Beyond the Lemonade Stand: How to Teach High School Students Lean Startups

While the Lean LaunchPad class has been adopted by Universities and the National Science Foundation, the question we get is, “Can students in K-12 handle an experiential entrepreneurship class?” Hawken School has now given us an answer. Their seniors just completed the school’s first-ever 3-credit semester program in evidence-based entrepreneurship. Students are fully immersed in real-world learning during the 12-week Entrepreneurial Studies course.

Here’s what Doris Korda Associate Head of School and Tim Desmond, Assistant Director of Entrepreneurial Studies did, and how they did it.

Teaching students to think like entrepreneurs not accountants
We realized that past K-12 Entrepreneurial classes taught students “the lemonade stand” version of how to start a company: 1) come up with an idea, 2) execute the idea, 3) do the accounting (revenue, costs, etc.).

We wanted to teach our students how to think like entrepreneurs not accountants. Therefore we needed them to think and learn about two parts of a startup; 1) ideation – how to create new ideas and 2) customer development – how do they test the validity of their idea (is it the right product, customer, channel, pricing, etc.)

Our first insight was that if broke the class in half, and separated ideation from customer development, our students would understand 1) that an idea is not the company, 2) almost all initial ideas are wrong. 

So rather than starting with their own business ideas, we decided to first give our students experience doing customer discovery on someone else’s idea.  Then in the second half of our semester let our students come up with their own ideas and then run the customer discovery process on their own product.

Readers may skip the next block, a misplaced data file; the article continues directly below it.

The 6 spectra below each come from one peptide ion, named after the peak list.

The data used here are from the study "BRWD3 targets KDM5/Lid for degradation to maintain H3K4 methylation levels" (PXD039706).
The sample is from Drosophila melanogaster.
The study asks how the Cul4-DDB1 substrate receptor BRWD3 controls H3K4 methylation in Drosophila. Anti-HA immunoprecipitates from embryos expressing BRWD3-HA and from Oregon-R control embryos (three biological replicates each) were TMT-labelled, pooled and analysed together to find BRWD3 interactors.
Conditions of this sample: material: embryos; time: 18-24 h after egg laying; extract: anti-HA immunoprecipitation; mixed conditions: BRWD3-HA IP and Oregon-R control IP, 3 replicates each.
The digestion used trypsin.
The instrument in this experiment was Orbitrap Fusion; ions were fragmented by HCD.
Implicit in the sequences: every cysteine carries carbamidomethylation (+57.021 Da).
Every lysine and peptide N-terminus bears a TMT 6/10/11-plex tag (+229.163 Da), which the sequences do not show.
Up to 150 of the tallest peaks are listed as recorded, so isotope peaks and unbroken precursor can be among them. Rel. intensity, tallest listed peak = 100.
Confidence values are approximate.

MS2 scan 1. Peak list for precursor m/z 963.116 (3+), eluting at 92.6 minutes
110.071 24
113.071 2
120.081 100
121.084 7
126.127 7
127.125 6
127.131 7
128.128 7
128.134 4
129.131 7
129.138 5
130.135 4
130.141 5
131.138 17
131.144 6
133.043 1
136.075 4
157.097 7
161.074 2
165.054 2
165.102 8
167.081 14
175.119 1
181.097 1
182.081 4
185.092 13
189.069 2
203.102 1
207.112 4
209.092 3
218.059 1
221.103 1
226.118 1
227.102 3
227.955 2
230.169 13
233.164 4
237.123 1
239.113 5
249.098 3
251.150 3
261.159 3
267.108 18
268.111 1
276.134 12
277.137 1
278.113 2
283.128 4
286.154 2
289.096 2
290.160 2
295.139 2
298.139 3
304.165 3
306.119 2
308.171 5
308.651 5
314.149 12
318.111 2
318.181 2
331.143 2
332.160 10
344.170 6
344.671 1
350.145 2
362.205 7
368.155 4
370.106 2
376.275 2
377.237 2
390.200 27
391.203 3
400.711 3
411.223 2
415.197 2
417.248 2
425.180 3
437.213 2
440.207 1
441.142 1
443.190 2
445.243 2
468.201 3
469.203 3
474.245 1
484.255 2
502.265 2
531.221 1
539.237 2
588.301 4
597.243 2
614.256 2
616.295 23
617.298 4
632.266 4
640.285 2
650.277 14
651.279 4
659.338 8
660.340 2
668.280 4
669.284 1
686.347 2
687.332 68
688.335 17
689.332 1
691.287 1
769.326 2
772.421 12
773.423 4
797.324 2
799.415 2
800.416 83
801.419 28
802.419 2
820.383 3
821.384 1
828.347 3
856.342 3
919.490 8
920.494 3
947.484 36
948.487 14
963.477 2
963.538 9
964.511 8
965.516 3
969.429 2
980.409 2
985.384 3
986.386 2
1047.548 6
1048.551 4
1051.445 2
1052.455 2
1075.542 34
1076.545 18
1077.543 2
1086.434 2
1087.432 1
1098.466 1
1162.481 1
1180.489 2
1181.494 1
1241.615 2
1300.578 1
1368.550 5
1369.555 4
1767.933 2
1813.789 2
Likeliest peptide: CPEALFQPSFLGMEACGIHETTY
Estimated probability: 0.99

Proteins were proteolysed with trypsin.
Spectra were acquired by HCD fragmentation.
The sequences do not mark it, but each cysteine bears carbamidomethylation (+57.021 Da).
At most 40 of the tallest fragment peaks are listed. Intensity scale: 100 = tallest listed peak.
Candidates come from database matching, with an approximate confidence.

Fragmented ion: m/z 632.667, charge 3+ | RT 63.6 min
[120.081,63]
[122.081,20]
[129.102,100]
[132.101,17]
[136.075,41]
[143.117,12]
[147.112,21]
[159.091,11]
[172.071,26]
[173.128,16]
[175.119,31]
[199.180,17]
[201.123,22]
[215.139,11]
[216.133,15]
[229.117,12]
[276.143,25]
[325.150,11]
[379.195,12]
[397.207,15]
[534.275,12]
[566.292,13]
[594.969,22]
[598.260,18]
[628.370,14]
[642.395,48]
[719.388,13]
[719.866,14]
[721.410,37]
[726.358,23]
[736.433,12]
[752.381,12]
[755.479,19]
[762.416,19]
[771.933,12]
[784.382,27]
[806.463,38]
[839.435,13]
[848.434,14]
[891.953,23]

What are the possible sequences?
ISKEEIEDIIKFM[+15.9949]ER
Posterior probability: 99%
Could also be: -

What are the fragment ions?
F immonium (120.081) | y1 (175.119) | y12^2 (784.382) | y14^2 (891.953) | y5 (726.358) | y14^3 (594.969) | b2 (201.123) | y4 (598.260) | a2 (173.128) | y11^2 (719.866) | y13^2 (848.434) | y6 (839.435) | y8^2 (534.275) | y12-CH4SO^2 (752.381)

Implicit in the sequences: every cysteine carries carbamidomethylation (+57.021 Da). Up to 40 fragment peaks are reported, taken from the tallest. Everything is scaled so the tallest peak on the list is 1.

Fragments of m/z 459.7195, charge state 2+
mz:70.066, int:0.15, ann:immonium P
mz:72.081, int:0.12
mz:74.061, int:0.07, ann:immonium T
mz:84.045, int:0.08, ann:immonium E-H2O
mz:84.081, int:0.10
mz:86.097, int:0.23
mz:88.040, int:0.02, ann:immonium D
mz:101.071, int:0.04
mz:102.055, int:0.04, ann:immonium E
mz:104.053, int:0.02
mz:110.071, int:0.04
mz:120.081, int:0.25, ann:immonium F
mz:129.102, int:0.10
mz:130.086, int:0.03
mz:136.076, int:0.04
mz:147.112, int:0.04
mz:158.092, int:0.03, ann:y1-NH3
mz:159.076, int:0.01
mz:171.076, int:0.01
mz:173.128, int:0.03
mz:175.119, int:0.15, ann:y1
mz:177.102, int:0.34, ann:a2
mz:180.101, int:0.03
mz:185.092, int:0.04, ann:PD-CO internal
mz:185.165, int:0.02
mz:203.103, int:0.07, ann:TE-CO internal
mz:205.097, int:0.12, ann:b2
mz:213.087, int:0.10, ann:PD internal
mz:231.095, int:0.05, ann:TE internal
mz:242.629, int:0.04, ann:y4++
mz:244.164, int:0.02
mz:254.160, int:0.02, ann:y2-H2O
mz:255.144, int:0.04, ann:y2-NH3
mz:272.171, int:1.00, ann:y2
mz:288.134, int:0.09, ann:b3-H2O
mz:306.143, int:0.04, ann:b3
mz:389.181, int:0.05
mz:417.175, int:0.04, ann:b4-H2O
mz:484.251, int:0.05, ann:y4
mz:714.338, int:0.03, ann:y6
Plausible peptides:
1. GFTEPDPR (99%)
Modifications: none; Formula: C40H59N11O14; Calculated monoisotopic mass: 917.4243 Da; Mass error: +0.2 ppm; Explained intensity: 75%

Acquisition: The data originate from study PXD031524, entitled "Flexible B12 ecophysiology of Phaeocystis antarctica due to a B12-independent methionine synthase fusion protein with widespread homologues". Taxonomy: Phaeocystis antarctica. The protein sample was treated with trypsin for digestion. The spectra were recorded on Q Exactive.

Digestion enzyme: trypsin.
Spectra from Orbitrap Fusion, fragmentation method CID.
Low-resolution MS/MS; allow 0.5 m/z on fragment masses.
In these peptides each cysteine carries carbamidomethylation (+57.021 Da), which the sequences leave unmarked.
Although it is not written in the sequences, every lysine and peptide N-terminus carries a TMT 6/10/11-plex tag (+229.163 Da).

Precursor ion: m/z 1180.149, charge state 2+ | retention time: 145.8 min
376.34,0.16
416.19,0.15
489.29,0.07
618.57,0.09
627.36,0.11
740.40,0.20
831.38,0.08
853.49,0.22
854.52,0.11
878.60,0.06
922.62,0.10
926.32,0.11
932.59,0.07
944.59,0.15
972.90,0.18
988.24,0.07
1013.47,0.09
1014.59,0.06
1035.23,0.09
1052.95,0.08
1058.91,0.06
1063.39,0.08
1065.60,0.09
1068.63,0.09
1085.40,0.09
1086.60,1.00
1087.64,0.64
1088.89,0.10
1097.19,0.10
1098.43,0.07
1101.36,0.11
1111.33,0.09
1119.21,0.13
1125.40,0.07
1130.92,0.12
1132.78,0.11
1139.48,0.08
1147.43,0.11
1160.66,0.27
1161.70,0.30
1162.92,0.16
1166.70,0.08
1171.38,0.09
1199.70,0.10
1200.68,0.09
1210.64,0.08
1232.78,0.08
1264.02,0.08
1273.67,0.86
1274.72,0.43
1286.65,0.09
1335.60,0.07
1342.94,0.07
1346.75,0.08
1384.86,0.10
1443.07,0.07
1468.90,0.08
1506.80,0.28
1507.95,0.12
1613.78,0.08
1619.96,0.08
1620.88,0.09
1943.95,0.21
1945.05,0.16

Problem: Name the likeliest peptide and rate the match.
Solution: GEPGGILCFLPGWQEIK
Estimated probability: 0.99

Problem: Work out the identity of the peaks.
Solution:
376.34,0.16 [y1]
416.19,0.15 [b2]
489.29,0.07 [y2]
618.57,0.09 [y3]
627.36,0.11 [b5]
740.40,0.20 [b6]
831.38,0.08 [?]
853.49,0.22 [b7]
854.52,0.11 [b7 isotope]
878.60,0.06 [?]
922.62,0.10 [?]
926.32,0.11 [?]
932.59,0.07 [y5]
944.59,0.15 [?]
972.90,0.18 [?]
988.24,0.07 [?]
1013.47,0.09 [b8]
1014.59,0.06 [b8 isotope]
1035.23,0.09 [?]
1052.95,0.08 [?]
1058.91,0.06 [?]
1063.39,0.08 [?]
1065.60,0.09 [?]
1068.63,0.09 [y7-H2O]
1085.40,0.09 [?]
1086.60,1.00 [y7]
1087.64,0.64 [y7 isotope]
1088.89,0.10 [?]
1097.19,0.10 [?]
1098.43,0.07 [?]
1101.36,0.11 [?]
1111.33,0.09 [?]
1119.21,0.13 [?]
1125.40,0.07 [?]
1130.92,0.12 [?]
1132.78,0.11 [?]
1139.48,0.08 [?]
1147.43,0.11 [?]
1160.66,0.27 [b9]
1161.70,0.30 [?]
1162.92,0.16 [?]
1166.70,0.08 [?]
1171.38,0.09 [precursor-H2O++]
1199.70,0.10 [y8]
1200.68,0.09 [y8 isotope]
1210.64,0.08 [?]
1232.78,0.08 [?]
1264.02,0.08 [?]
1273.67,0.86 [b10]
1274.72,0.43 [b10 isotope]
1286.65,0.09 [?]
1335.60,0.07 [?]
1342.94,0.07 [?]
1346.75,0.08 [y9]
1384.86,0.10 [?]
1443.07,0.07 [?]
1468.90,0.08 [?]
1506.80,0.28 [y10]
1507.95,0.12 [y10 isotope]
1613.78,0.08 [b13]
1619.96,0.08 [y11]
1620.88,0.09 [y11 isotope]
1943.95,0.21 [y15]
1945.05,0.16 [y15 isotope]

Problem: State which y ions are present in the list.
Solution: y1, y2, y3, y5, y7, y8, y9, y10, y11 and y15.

Customer Discovery in the Real World
Our students first worked with two local startups who agreed to be their clients, on real-problems. These two startups had problems they could not solve on their own due to lack of resources—time, people, money. The startups and the teaching team crafted a challenge for the kids to tackle using the Customer Development methodology, Lean Launchpad tools and the business model canvas.

For their first startup, we chose a 3-year old funded company that was working to refine its customer segment and channel for its physical product.  For the second startup, we chose a year-old web/mobile startup whose market is college bound teens, with a founder who had skipped the initial customer validation process. These two startups served as the students’ introduction to customer development methodology. Each student team conducted over 100 detailed interviews in an effort to develop results for each client.

Hawken students doing Customer Discovery in a mall

Hawken students practicing Customer Discovery in a mall

Because these were high school kids with, for the first time, a real business relying on them, this portion of the class shook them so badly they couldn’t move from their seats–literally. All their hard-wired school habits turned to dust as the kids realized their school tools were useless: there were no solution keys, no rubrics, no answers in the back of the book. Feeling the pressure, after 3 wasted days, one student on one team finally convinced her team they needed to get out of the building, like in Steve’s video. That’s when everything changed.

Knowing they had 3 weeks before presenting to the company co-founders, the kids felt intensity like no traditional classroom could generate. The pace and uncertainty of the class picked up and never let up from that point.

The second startup, because it was in an earlier stage and more complicated than the first, had the kids going even deeper into the 9 blocks of the business model canvas. Because the students’ customer development narratives revealed the client’s user interface was problematic, students with no programming experience began redesigning the user interface using Lean UX principles, tools and strategies.